Right, Meg? So long, perfection

So long, perfection

It’s been about six months since I started moving toward mindful eating. I thought I’d check in.

I have good days. I have challenging days. As someone who has always found solace, entertainment, distraction and satisfaction in food, changing my mindset is a process. I’m not doing it “perfectly,” but that’s the beauty of intuitive eating: perfection isn’t the goal. It’s about examining your habits and making choices based on nourishment and/or pleasure. Mindful eating is the opposite of mindless eating — my default state for years.

Having two babies in two years derailed my healthy-eating train. Well . . . you know, that’s not true. What I once considered “healthy eating” — the dramatic food restriction and weight loss I went through in 2013 — looks different to me seven years later.

It gave me control at a period when life felt less controllable. I was newly engaged and leaving home for the first time. My anxiety was not under control. My OCD wasn’t, either. Rather than seeking help for those conditions (or even really acknowledging them), I became obsessed with food.

I had the time and motivation to do it. With my wedding looming, I was preoccupied with the idea of being “thin” for the first time in my adult life. The weight loss program my husband and I followed did work: I lost nearly 40 pounds in six months. Single-digit sizes were suddenly in my closet.

That felt good then. It doesn’t feel good now.

At the risk of sounding totally cliché (whatever you’re good at, as my friend Sandy would say), becoming a mom certainly shifted my priorities. I do not have anything close to the energy or interest to live like that again: measuring every tablespoon, tracking a slice of cheese. Depriving myself of a piece of birthday cake, or berating myself when I “give in.”

Everything in moderation, they say. And I’ve been trying to stick to that. It’s true that the “moderation” can be the tricky part — and that’s where mindfulness comes in. I try to stop the train before it gets too far down the tracks.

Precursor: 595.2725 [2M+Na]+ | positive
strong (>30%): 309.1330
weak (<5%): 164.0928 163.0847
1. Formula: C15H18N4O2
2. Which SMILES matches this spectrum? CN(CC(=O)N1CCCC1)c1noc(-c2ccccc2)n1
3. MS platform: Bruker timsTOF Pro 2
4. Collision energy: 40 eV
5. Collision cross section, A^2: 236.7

In doing some personal reflection (and examining the wrappers in my minivan trash can), I realized driving is a “hot zone” for me. My long, leisurely commute — about an hour each way — has me totally on autopilot. When I’m bored? I eat. And not because I’m hungry.

My solution is a truly innovative, unexpected one: I don’t bring tons of snacks with me. I can’t eat what I don’t have. The one exception lately was a choice I made regarding a 12-pack of King’s Hawaiian rolls. I am powerless in their presence.

Spencer slid into the passenger seat on Sunday, spotting the trademark orange bag between us on the console. A whole bag of rolls. Well — a half-full bag of rolls.

“Road snack?” my husband asked.

Pretty much. I smiled sheepishly.

“I might have had a few. Maybe four . . . in a row.”

Spencer grinned. “Then why are five missing?”

Laughing, we tucked the bag out of reach.

In the week since, I’ve tried to make sure I have healthier options on hand — especially for my drive home. Or, even better, I try to wait a little longer for mealtimes. Recognizing boredom over hunger has been an adjustment, but I’m getting there.

These days, I’m not focused on weight loss; I’m more concerned about my mental health. I want to be content, and fixating on food and weight is a slippery slope for me. Plus, you know, I’m a mom. Demonstrating healthy habits and confidence to my kids is more impactful than words. How can I teach them to love themselves if I don’t love myself, too — just as I am?

I’m the heaviest I’ve ever been. I’m the happiest I’ve ever been.

Like me around the kids’ candy stash . . . turns out these things really can coexist.

Twitter: @rightmeg